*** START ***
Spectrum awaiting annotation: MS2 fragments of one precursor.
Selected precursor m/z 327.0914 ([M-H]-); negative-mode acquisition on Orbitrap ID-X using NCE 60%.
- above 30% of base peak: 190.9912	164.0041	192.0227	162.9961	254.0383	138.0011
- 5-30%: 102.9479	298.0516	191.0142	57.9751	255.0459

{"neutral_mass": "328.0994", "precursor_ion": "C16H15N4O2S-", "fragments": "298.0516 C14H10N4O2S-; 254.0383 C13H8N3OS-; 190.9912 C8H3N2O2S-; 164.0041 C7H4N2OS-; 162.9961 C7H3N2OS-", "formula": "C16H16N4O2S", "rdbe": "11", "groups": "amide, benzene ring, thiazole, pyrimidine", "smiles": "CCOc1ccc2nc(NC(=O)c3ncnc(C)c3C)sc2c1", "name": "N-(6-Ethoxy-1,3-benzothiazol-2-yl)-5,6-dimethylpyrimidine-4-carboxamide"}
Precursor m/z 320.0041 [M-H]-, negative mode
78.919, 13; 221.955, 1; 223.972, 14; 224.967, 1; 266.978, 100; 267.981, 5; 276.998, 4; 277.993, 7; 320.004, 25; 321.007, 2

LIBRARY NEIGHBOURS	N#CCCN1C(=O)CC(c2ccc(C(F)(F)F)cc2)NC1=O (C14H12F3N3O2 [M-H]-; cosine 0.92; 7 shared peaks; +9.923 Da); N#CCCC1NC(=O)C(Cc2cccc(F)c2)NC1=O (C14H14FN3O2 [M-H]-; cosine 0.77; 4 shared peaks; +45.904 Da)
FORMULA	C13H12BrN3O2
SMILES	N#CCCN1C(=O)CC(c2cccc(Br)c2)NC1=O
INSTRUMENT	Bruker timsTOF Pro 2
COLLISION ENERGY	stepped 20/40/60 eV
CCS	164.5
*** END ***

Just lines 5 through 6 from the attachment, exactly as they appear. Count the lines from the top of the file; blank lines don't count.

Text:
{"neutral_mass": "328.0994", "precursor_ion": "C16H15N4O2S-", "fragments": "298.0516 C14H10N4O2S-; 254.0383 C13H8N3OS-; 190.9912 C8H3N2O2S-; 164.0041 C7H4N2OS-; 162.9961 C7H3N2OS-", "formula": "C16H16N4O2S", "rdbe": "11", "groups": "amide, benzene ring, thiazole, pyrimidine", "smiles": "CCOc1ccc2nc(NC(=O)c3ncnc(C)c3C)sc2c1", "name": "N-(6-Ethoxy-1,3-benzothiazol-2-yl)-5,6-dimethylpyrimidine-4-carboxamide"}
Precursor m/z 320.0041 [M-H]-, negative mode